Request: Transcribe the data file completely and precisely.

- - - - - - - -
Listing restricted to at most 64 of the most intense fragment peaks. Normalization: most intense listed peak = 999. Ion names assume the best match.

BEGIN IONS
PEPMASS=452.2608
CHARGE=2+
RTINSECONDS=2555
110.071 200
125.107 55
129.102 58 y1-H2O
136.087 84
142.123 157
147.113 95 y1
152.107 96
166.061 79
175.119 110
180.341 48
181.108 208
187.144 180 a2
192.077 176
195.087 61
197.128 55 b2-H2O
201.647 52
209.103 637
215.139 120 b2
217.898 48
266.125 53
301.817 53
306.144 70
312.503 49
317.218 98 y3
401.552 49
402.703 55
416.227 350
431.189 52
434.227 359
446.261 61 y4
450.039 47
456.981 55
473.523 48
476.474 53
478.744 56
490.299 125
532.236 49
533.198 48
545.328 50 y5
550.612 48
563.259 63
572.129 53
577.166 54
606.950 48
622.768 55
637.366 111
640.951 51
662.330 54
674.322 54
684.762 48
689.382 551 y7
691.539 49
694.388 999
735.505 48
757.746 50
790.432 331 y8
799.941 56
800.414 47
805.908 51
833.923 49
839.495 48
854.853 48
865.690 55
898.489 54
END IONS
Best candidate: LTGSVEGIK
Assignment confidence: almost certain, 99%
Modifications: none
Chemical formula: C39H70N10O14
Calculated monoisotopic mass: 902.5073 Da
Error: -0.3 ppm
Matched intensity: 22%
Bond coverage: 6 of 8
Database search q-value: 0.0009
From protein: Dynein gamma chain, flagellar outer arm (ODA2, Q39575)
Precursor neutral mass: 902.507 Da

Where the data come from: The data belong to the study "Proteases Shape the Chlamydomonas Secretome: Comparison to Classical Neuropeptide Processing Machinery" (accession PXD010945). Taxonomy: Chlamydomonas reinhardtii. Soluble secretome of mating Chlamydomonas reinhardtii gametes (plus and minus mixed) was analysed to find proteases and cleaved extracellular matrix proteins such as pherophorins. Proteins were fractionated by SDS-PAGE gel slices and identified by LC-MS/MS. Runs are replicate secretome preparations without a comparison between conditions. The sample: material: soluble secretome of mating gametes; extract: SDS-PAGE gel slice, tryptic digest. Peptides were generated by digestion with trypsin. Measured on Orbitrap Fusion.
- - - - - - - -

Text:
Listing restricted to at most 64 of the most intense fragment peaks. Normalization: most intense listed peak = 999. Ion names assume the best match.

BEGIN IONS
PEPMASS=452.2608
CHARGE=2+
RTINSECONDS=2555
110.071 200
125.107 55
129.102 58 y1-H2O
136.087 84
142.123 157
147.113 95 y1
152.107 96
166.061 79
175.119 110
180.341 48
181.108 208
187.144 180 a2
192.077 176
195.087 61
197.128 55 b2-H2O
201.647 52
209.103 637
215.139 120 b2
217.898 48
266.125 53
301.817 53
306.144 70
312.503 49
317.218 98 y3
401.552 49
402.703 55
416.227 350
431.189 52
434.227 359
446.261 61 y4
450.039 47
456.981 55
473.523 48
476.474 53
478.744 56
490.299 125
532.236 49
533.198 48
545.328 50 y5
550.612 48
563.259 63
572.129 53
577.166 54
606.950 48
622.768 55
637.366 111
640.951 51
662.330 54
674.322 54
684.762 48
689.382 551 y7
691.539 49
694.388 999
735.505 48
757.746 50
790.432 331 y8
799.941 56
800.414 47
805.908 51
833.923 49
839.495 48
854.853 48
865.690 55
898.489 54
END IONS
Best candidate: LTGSVEGIK
Assignment confidence: almost certain, 99%
Modifications: none
Chemical formula: C39H70N10O14
Calculated monoisotopic mass: 902.5073 Da
Error: -0.3 ppm
Matched intensity: 22%
Bond coverage: 6 of 8
Database search q-value: 0.0009
From protein: Dynein gamma chain, flagellar outer arm (ODA2, Q39575)
Precursor neutral mass: 902.507 Da

Where the data come from: The data belong to the study "Proteases Shape the Chlamydomonas Secretome: Comparison to Classical Neuropeptide Processing Machinery" (accession PXD010945). Taxonomy: Chlamydomonas reinhardtii. Soluble secretome of mating Chlamydomonas reinhardtii gametes (plus and minus mixed) was analysed to find proteases and cleaved extracellular matrix proteins such as pherophorins. Proteins were fractionated by SDS-PAGE gel slices and identified by LC-MS/MS. Runs are replicate secretome preparations without a comparison between conditions. The sample: material: soluble secretome of mating gametes; extract: SDS-PAGE gel slice, tryptic digest. Peptides were generated by digestion with trypsin. Measured on Orbitrap Fusion.